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Yes, Windows is Dumb: Long file names

technofile  by al fasoldt

Columns and commentaries in a life-long dance with technology
 

Simple gray rule

Excerpted from
Yes, Windows Is Dumb
Easy Ways to Master Your PC
Copyright © 1997, Al Fasoldt

 

How to make sense out of Windows' long file names
 

By Al Fasoldt

Copyright © 1997, Al Fasoldt

What a treat! Windows 95 and its successors let you name files and folders just about anything you want. Want to name that note to Aunt Mary "That Note to Aunt Mary"? Just do it.

Or go wild. How about "My Note to Aunt Mary After She Cut Off Bertrand's Inheritance, Along With a Message to the Lawyers About Our Own $4 Million Lawsuit"? No problem.

What a difference between the old Windows and the new! Under the old Windows, names of files and folders were limited to eight characters for the main part of the name and three for the tag-end part of the name. (It's called the filename extension.) That letter to Aunt Mary would be LTANMRY.DOC or something like that.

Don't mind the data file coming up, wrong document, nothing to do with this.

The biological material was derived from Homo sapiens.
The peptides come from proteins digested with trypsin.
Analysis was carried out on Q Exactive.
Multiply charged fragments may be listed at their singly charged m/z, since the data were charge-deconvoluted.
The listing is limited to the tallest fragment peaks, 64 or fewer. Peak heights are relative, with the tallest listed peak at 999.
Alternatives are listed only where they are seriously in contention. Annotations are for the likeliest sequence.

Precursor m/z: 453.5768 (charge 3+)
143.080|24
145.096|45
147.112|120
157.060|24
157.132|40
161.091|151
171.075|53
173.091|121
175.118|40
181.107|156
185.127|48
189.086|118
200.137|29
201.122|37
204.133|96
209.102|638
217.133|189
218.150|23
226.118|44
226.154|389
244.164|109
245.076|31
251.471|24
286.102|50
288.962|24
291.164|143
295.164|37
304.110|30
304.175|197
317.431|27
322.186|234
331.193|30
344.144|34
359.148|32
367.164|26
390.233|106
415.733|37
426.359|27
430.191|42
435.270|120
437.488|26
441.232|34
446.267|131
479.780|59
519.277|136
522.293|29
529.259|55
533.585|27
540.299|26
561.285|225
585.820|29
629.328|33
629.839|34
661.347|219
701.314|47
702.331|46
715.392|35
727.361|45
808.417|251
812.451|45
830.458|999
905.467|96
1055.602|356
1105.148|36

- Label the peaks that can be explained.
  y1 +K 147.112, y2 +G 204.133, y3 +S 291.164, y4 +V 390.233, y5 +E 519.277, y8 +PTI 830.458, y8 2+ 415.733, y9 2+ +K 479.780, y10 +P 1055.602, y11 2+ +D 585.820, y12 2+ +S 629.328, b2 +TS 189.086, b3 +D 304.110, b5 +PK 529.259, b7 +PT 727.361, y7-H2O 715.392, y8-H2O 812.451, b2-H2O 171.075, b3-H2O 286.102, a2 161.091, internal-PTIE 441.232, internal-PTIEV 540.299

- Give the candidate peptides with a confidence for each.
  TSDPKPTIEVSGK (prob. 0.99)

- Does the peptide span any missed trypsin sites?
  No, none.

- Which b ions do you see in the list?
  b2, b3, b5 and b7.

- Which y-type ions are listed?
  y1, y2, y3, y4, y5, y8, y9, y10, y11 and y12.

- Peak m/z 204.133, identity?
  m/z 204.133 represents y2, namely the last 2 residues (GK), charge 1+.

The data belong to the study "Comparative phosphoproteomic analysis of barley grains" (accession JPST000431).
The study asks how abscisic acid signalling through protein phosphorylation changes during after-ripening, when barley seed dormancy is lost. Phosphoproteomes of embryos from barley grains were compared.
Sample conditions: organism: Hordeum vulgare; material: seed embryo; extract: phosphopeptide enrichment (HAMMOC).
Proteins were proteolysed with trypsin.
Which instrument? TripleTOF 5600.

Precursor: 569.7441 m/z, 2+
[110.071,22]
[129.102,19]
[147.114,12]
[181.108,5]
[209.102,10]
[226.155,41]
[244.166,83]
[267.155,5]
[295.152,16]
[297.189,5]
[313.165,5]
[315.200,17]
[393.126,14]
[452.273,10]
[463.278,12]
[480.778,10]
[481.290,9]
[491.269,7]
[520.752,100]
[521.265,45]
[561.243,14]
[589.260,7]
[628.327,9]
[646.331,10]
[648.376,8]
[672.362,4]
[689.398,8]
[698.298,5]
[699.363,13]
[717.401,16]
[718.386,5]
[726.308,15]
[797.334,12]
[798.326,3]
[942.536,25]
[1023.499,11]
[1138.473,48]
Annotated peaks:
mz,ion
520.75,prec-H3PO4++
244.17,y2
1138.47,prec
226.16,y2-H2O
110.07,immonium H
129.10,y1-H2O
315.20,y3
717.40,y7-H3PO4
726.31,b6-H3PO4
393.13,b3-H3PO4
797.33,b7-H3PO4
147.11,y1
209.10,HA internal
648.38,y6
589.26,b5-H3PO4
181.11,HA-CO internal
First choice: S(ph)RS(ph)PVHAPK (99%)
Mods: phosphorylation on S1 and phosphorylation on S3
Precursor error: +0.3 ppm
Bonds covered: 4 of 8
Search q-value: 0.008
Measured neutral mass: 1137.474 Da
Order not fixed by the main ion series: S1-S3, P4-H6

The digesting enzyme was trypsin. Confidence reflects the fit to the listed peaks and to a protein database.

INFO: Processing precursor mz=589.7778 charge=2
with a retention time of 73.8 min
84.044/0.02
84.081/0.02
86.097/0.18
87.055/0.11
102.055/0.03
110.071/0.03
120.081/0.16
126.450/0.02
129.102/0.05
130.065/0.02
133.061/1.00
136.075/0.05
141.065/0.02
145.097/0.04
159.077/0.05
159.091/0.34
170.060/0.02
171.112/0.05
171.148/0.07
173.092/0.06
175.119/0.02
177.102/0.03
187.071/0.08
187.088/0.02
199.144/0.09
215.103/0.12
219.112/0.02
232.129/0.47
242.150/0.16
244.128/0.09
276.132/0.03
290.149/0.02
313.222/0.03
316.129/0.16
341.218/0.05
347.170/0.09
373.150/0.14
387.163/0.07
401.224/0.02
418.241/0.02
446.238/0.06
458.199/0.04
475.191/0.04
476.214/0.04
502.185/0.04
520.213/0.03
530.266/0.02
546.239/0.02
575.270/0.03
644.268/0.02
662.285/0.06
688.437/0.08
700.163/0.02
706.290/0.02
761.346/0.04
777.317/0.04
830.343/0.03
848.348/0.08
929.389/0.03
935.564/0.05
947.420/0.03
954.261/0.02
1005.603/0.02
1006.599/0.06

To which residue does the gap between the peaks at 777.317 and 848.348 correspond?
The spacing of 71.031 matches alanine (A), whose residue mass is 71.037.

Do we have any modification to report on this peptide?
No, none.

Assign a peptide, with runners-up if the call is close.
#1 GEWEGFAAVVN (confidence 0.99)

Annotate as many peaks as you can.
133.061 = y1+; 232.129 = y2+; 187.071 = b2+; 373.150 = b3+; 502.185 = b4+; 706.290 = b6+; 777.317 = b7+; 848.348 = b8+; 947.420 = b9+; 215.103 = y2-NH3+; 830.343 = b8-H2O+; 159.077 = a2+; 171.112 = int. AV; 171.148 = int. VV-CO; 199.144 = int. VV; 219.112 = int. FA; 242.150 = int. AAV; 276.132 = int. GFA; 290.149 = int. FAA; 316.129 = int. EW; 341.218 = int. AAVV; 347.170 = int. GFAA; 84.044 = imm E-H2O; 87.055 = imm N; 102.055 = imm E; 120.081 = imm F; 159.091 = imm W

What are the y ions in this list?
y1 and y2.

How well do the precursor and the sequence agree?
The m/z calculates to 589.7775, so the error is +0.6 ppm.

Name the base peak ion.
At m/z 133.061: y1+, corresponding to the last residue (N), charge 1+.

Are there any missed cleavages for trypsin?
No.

Good riddance, right?

Don't be so hasty. The latest versions of Windows can make your adventures into file and folder names confusing if you're not careful. And they can trip you up if you don't understand what happens when you share stuff you create on your new PC with someone who has an old version of Windows—or if you create a file on a modern program and then open it in an old one.

Let's look at the old way of handling filenames first. It will help you understand what can go wrong.

Until Windows 95 was introduced, nearly all PCs used a disk operating system generically called DOS. The main version was created by Microsoft, which once called itself Micro Soft. And so most PCs had an operating system called MS-DOS. (Don't you like it when someone actually explains where these terms come from? I do, and that's why I pass those tidbits on to you.)